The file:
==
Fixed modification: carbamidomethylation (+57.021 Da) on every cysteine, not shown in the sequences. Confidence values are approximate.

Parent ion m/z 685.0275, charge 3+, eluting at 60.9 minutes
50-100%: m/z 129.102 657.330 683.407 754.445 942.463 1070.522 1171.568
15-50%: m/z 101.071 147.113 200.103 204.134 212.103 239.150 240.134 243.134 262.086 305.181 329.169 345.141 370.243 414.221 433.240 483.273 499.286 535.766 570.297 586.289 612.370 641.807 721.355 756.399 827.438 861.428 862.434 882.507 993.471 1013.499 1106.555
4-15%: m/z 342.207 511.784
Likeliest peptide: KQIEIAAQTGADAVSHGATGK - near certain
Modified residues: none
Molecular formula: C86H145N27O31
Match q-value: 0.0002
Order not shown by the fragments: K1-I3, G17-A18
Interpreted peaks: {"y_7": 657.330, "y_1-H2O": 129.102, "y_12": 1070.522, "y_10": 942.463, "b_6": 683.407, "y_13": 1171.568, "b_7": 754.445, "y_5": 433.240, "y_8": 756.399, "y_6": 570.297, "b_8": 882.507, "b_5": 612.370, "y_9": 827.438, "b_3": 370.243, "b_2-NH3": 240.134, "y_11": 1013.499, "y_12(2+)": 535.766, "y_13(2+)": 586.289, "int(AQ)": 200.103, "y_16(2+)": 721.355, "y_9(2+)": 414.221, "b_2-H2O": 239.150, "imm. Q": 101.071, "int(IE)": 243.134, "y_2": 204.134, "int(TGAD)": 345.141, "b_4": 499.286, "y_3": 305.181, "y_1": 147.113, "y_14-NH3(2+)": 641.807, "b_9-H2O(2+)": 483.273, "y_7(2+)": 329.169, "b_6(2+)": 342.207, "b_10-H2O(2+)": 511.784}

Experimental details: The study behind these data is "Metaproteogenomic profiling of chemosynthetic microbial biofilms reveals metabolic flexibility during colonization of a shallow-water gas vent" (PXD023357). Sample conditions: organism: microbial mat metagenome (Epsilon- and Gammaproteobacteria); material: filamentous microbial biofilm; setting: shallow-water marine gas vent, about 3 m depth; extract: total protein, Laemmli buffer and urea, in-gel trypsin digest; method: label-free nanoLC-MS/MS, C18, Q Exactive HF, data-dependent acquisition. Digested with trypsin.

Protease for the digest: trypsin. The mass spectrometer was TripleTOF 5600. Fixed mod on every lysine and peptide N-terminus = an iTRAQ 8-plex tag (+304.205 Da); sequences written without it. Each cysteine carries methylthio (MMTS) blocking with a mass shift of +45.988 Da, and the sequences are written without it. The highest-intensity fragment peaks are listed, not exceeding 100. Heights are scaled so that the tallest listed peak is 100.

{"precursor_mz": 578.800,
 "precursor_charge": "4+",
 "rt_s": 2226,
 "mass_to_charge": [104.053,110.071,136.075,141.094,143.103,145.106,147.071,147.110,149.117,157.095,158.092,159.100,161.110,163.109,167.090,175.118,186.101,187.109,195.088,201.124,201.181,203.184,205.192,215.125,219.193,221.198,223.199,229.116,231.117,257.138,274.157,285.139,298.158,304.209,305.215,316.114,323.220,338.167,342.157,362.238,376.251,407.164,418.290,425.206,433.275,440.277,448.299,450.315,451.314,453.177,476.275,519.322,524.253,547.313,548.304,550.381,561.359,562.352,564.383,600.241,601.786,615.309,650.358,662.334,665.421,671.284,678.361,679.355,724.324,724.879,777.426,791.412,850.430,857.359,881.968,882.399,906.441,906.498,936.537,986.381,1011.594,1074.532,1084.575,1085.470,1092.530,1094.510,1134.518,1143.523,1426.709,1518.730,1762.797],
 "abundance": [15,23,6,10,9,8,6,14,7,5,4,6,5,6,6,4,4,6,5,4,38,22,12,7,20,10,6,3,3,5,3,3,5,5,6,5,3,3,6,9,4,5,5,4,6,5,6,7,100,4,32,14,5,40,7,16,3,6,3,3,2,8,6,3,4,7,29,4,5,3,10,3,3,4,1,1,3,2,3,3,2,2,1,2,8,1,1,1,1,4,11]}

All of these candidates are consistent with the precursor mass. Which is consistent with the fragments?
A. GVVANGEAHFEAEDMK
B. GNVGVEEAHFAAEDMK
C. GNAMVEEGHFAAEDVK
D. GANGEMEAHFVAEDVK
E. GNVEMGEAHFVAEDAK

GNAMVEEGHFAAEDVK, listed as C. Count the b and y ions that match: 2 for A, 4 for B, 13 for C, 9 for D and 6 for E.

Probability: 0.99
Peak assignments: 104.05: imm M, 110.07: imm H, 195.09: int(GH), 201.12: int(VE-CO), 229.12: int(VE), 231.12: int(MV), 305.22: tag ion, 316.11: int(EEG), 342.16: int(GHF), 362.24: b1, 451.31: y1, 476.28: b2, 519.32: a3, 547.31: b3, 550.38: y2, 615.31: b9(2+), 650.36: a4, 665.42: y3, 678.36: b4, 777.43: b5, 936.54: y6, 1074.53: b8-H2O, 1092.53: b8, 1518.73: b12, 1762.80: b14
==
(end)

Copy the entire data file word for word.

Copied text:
Fixed modification: carbamidomethylation (+57.021 Da) on every cysteine, not shown in the sequences. Confidence values are approximate.

Parent ion m/z 685.0275, charge 3+, eluting at 60.9 minutes
50-100%: m/z 129.102 657.330 683.407 754.445 942.463 1070.522 1171.568
15-50%: m/z 101.071 147.113 200.103 204.134 212.103 239.150 240.134 243.134 262.086 305.181 329.169 345.141 370.243 414.221 433.240 483.273 499.286 535.766 570.297 586.289 612.370 641.807 721.355 756.399 827.438 861.428 862.434 882.507 993.471 1013.499 1106.555
4-15%: m/z 342.207 511.784
Likeliest peptide: KQIEIAAQTGADAVSHGATGK - near certain
Modified residues: none
Molecular formula: C86H145N27O31
Match q-value: 0.0002
Order not shown by the fragments: K1-I3, G17-A18
Interpreted peaks: {"y_7": 657.330, "y_1-H2O": 129.102, "y_12": 1070.522, "y_10": 942.463, "b_6": 683.407, "y_13": 1171.568, "b_7": 754.445, "y_5": 433.240, "y_8": 756.399, "y_6": 570.297, "b_8": 882.507, "b_5": 612.370, "y_9": 827.438, "b_3": 370.243, "b_2-NH3": 240.134, "y_11": 1013.499, "y_12(2+)": 535.766, "y_13(2+)": 586.289, "int(AQ)": 200.103, "y_16(2+)": 721.355, "y_9(2+)": 414.221, "b_2-H2O": 239.150, "imm. Q": 101.071, "int(IE)": 243.134, "y_2": 204.134, "int(TGAD)": 345.141, "b_4": 499.286, "y_3": 305.181, "y_1": 147.113, "y_14-NH3(2+)": 641.807, "b_9-H2O(2+)": 483.273, "y_7(2+)": 329.169, "b_6(2+)": 342.207, "b_10-H2O(2+)": 511.784}

Experimental details: The study behind these data is "Metaproteogenomic profiling of chemosynthetic microbial biofilms reveals metabolic flexibility during colonization of a shallow-water gas vent" (PXD023357). Sample conditions: organism: microbial mat metagenome (Epsilon- and Gammaproteobacteria); material: filamentous microbial biofilm; setting: shallow-water marine gas vent, about 3 m depth; extract: total protein, Laemmli buffer and urea, in-gel trypsin digest; method: label-free nanoLC-MS/MS, C18, Q Exactive HF, data-dependent acquisition. Digested with trypsin.

Protease for the digest: trypsin. The mass spectrometer was TripleTOF 5600. Fixed mod on every lysine and peptide N-terminus = an iTRAQ 8-plex tag (+304.205 Da); sequences written without it. Each cysteine carries methylthio (MMTS) blocking with a mass shift of +45.988 Da, and the sequences are written without it. The highest-intensity fragment peaks are listed, not exceeding 100. Heights are scaled so that the tallest listed peak is 100.

{"precursor_mz": 578.800,
 "precursor_charge": "4+",
 "rt_s": 2226,
 "mass_to_charge": [104.053,110.071,136.075,141.094,143.103,145.106,147.071,147.110,149.117,157.095,158.092,159.100,161.110,163.109,167.090,175.118,186.101,187.109,195.088,201.124,201.181,203.184,205.192,215.125,219.193,221.198,223.199,229.116,231.117,257.138,274.157,285.139,298.158,304.209,305.215,316.114,323.220,338.167,342.157,362.238,376.251,407.164,418.290,425.206,433.275,440.277,448.299,450.315,451.314,453.177,476.275,519.322,524.253,547.313,548.304,550.381,561.359,562.352,564.383,600.241,601.786,615.309,650.358,662.334,665.421,671.284,678.361,679.355,724.324,724.879,777.426,791.412,850.430,857.359,881.968,882.399,906.441,906.498,936.537,986.381,1011.594,1074.532,1084.575,1085.470,1092.530,1094.510,1134.518,1143.523,1426.709,1518.730,1762.797],
 "abundance": [15,23,6,10,9,8,6,14,7,5,4,6,5,6,6,4,4,6,5,4,38,22,12,7,20,10,6,3,3,5,3,3,5,5,6,5,3,3,6,9,4,5,5,4,6,5,6,7,100,4,32,14,5,40,7,16,3,6,3,3,2,8,6,3,4,7,29,4,5,3,10,3,3,4,1,1,3,2,3,3,2,2,1,2,8,1,1,1,1,4,11]}

All of these candidates are consistent with the precursor mass. Which is consistent with the fragments?
A. GVVANGEAHFEAEDMK
B. GNVGVEEAHFAAEDMK
C. GNAMVEEGHFAAEDVK
D. GANGEMEAHFVAEDVK
E. GNVEMGEAHFVAEDAK

GNAMVEEGHFAAEDVK, listed as C. Count the b and y ions that match: 2 for A, 4 for B, 13 for C, 9 for D and 6 for E.

Probability: 0.99
Peak assignments: 104.05: imm M, 110.07: imm H, 195.09: int(GH), 201.12: int(VE-CO), 229.12: int(VE), 231.12: int(MV), 305.22: tag ion, 316.11: int(EEG), 342.16: int(GHF), 362.24: b1, 451.31: y1, 476.28: b2, 519.32: a3, 547.31: b3, 550.38: y2, 615.31: b9(2+), 650.36: a4, 665.42: y3, 678.36: b4, 777.43: b5, 936.54: y6, 1074.53: b8-H2O, 1092.53: b8, 1518.73: b12, 1762.80: b14